Developmental self-construction and -configuration of functional neocortical neuronal networks.

Bauer R, Zubler F, Pfister S, Hauri A, Pfeiffer M, Muir DR, Douglas RJ - PLoS Comput. Biol. (2014)

Excitatory neurons are strongly tuned; inhibitory neurons are poorly tuned.Tuning properties of excitatory and inhibitory neurons. (A) Representative tuning curves for 3 excitatory (red, 1-3) and 3 inhibitory (blue, 4-6) neurons in a WTA network after the learning process. Excitatory neurons exhibit strong and narrowly tuned preference for certain inputs, in contrast to inhibitory neurons. (B) Distribution of the orientation selectivity index (OSI) across all excitatory and inhibitory neurons in a WTA network, demonstrating the discrepancy of tuning on a population level. (C) Simulation of the same learning rule for synapses onto excitatory as well as inhibitory neurons yields orientation-tuned neurons in both populations.
© Copyright Policy
Related In: Results  -  Collection

License
Show All Figures
getmorefigures.php?uid=PMC4256067&req=5

pcbi-1003994-g009: Excitatory neurons are strongly tuned; inhibitory neurons are poorly tuned.Tuning properties of excitatory and inhibitory neurons. (A) Representative tuning curves for 3 excitatory (red, 1-3) and 3 inhibitory (blue, 4-6) neurons in a WTA network after the learning process. Excitatory neurons exhibit strong and narrowly tuned preference for certain inputs, in contrast to inhibitory neurons. (B) Distribution of the orientation selectivity index (OSI) across all excitatory and inhibitory neurons in a WTA network, demonstrating the discrepancy of tuning on a population level. (C) Simulation of the same learning rule for synapses onto excitatory as well as inhibitory neurons yields orientation-tuned neurons in both populations.
Mentions: We investigated whether our developmental model can account for experimental findings on orientation selectivity in visual cortex; for example, differences in tuning between excitatory and inhibitory neurons. In order to address this question, we assumed that the hills of activity in the input layer correspond to oriented stimuli (e.g. bars), which are smoothly and periodically rotating between 0 and 180 degrees. As anticipated from the previous results, excitatory neurons become highly orientation selective (Fig. 9), in contrast to inhibitory neurons. These results are in line with biological data. For example, [63] have analyzed orientation selectivity of excitatory and inhibitory neurons in mouse visual cortex. They report inhibitory neurons to be more broadly tuned and hence less selective than excitatory, pyramidal neurons. Similar findings were reported by [64]–[68].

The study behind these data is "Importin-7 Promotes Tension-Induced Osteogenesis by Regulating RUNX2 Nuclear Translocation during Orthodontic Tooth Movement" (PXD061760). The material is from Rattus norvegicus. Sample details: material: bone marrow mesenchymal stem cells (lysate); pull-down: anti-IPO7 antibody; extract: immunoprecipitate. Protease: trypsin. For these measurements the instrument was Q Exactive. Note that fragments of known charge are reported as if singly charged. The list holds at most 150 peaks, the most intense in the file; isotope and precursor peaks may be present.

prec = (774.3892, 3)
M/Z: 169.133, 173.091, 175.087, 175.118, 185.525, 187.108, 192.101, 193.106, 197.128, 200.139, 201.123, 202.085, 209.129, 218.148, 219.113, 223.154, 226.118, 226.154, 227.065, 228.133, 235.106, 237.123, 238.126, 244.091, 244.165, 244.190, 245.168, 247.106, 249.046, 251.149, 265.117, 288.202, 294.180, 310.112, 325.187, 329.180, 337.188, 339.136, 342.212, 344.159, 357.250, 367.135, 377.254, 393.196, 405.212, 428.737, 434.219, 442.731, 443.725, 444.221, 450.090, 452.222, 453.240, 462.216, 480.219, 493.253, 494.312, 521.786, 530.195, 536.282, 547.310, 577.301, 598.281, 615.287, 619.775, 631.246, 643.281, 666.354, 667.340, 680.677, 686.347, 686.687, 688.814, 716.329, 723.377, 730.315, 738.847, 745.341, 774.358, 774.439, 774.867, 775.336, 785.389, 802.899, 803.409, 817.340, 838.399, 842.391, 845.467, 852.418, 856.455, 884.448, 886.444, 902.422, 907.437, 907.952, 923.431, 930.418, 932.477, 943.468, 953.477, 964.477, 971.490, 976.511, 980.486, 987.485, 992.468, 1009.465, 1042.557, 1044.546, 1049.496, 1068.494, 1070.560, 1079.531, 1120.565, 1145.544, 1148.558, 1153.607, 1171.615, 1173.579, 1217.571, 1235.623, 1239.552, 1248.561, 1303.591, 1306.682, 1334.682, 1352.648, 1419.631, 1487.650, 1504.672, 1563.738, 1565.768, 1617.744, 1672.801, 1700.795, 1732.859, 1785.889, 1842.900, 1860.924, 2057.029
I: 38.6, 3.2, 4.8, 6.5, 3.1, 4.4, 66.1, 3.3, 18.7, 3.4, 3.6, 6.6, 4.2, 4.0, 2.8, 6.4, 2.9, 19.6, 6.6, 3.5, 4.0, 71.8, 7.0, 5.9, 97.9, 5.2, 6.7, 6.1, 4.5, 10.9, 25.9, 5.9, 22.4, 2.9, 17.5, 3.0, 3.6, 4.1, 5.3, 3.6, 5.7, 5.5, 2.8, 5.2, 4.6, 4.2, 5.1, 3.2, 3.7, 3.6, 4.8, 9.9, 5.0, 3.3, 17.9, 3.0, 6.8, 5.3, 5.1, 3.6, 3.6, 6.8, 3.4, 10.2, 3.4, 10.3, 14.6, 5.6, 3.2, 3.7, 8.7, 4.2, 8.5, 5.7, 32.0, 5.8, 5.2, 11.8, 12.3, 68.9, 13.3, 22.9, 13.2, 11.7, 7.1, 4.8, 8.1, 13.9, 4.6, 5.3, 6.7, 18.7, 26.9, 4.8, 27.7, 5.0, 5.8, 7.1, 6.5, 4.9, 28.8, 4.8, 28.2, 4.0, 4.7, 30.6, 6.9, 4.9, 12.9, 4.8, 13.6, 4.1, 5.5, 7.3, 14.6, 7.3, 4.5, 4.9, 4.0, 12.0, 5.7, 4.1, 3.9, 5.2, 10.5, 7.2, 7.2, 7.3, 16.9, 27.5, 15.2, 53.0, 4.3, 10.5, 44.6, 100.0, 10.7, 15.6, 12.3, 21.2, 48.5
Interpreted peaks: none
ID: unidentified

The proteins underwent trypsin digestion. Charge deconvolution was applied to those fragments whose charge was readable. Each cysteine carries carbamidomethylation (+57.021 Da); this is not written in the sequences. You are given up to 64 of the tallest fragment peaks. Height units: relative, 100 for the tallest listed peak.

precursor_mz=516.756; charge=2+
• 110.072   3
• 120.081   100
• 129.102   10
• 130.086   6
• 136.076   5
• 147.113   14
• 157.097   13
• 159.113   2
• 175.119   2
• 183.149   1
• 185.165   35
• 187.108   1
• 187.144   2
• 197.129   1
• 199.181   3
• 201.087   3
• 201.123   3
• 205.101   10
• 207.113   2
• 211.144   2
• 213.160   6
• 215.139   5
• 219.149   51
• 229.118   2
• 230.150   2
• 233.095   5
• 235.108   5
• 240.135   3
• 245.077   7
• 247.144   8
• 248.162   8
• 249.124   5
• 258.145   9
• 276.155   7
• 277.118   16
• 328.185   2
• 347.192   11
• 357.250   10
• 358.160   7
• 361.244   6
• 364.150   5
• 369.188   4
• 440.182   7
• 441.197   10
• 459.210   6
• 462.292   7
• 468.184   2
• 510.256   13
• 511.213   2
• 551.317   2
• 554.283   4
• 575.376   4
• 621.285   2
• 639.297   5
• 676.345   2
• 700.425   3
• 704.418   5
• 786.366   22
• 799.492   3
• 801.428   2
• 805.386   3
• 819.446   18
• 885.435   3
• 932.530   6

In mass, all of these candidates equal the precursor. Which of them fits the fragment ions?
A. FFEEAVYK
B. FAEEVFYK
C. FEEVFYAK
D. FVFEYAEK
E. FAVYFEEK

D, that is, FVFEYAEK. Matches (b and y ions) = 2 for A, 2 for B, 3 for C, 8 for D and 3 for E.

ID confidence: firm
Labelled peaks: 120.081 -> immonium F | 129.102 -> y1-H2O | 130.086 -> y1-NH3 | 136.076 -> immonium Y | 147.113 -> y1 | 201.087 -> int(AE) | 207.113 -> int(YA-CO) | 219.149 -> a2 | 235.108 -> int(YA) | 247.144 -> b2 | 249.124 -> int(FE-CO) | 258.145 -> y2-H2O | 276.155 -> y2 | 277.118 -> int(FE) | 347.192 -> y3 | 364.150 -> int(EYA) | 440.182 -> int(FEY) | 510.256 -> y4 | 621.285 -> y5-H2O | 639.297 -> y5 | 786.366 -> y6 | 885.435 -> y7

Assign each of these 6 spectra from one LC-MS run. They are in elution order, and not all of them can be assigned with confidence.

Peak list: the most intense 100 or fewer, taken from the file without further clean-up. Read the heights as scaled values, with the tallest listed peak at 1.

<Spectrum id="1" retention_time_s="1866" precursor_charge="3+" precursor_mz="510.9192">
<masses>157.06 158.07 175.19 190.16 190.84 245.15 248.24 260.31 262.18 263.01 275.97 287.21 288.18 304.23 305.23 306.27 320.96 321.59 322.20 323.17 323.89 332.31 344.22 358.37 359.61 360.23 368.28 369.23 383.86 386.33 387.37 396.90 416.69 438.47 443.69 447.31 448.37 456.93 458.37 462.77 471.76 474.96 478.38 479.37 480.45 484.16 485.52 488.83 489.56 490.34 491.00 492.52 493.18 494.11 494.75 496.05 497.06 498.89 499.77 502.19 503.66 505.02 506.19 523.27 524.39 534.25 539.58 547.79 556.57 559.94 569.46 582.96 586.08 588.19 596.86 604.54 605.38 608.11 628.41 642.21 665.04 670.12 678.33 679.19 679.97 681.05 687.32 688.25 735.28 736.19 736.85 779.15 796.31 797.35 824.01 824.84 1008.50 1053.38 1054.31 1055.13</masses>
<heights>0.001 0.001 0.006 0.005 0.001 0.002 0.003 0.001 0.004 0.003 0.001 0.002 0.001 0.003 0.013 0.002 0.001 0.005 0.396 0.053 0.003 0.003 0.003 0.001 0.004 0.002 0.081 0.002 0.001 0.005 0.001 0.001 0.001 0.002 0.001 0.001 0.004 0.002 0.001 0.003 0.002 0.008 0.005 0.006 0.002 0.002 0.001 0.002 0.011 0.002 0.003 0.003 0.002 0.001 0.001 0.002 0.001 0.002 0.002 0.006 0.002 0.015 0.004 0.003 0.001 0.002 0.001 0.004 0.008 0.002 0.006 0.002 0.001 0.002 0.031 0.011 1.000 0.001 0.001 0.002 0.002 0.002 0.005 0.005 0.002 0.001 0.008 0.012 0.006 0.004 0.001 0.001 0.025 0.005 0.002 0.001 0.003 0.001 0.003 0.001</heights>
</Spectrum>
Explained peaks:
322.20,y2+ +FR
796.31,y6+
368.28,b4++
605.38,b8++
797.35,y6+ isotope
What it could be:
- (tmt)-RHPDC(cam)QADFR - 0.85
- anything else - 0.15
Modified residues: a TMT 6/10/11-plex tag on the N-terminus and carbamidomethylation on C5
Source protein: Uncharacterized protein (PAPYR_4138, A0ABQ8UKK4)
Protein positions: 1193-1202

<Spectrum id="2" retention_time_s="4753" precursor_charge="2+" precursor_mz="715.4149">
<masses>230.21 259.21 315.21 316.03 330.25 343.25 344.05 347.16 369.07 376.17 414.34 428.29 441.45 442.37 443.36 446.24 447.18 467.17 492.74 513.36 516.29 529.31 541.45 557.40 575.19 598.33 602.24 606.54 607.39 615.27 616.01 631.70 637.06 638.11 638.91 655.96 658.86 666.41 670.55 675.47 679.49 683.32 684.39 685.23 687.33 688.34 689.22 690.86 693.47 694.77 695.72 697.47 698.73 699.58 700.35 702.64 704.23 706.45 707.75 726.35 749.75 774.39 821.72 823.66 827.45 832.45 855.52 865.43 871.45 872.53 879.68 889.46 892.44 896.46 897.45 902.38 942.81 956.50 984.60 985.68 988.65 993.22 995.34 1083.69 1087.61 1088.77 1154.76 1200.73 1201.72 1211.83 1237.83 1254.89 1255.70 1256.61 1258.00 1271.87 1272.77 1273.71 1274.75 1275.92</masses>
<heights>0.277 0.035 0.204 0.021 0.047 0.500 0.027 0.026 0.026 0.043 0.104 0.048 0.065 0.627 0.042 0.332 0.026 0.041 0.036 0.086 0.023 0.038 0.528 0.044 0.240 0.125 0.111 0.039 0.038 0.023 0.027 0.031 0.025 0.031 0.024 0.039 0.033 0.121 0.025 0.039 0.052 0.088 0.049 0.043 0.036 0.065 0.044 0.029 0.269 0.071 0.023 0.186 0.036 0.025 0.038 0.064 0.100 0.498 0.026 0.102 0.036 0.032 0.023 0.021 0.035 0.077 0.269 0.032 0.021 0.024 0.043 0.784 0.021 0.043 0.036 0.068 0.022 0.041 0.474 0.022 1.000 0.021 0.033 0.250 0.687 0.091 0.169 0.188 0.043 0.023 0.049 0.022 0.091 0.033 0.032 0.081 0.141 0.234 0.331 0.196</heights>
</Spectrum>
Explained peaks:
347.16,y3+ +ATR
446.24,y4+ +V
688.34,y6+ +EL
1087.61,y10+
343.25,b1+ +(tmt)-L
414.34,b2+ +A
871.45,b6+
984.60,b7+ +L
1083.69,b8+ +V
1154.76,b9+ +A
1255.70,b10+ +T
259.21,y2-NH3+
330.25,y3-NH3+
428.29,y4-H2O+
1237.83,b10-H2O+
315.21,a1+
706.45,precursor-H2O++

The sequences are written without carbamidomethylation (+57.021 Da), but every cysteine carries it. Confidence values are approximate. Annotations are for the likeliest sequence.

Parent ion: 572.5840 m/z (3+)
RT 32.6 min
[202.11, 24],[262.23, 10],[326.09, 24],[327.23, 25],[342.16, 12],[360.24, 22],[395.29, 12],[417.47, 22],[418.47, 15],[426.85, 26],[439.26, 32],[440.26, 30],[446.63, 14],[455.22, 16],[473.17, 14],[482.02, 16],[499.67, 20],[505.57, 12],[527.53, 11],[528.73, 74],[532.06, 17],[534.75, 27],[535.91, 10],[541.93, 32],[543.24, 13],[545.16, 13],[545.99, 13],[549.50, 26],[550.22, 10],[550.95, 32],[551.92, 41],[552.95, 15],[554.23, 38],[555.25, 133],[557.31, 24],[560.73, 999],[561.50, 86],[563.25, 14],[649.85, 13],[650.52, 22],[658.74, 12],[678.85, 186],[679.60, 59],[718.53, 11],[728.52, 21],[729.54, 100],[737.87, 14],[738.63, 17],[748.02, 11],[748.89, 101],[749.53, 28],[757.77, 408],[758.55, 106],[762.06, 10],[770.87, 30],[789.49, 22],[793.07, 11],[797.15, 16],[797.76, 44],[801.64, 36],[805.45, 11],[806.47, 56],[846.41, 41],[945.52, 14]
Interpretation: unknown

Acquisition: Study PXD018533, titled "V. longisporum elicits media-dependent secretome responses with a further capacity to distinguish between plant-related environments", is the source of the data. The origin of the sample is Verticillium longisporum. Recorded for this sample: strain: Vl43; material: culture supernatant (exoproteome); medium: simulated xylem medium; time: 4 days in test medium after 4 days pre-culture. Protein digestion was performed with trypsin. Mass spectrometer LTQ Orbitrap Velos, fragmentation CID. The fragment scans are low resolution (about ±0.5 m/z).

Bottom Line: Here we make some steps toward such understanding by demonstrating through detailed simulations how a competitive co-operative ('winner-take-all', WTA) network architecture can arise by development from a single precursor cell.This precursor is granted a simplified gene regulatory network that directs cell mitosis, differentiation, migration, neurite outgrowth and synaptogenesis.We demonstrate how this autonomous genetically directed developmental sequence can give rise to self-calibrated WTA networks, and compare our simulation results with biological data.

View Article: PubMed Central - PubMed

Affiliation: Institute of Neuroinformatics, University/ETH Zürich, Zürich, Switzerland; School of Computing Science, Newcastle University, Newcastle upon Tyne, United Kingdom.

ABSTRACT
The prenatal development of neural circuits must provide sufficient configuration to support at least a set of core postnatal behaviors. Although knowledge of various genetic and cellular aspects of development is accumulating rapidly, there is less systematic understanding of how these various processes play together in order to construct such functional networks. Here we make some steps toward such understanding by demonstrating through detailed simulations how a competitive co-operative ('winner-take-all', WTA) network architecture can arise by development from a single precursor cell. This precursor is granted a simplified gene regulatory network that directs cell mitosis, differentiation, migration, neurite outgrowth and synaptogenesis. Once initial axonal connection patterns are established, their synaptic weights undergo homeostatic unsupervised learning that is shaped by wave-like input patterns. We demonstrate how this autonomous genetically directed developmental sequence can give rise to self-calibrated WTA networks, and compare our simulation results with biological data.

Show MeSH
Related in: MedlinePlus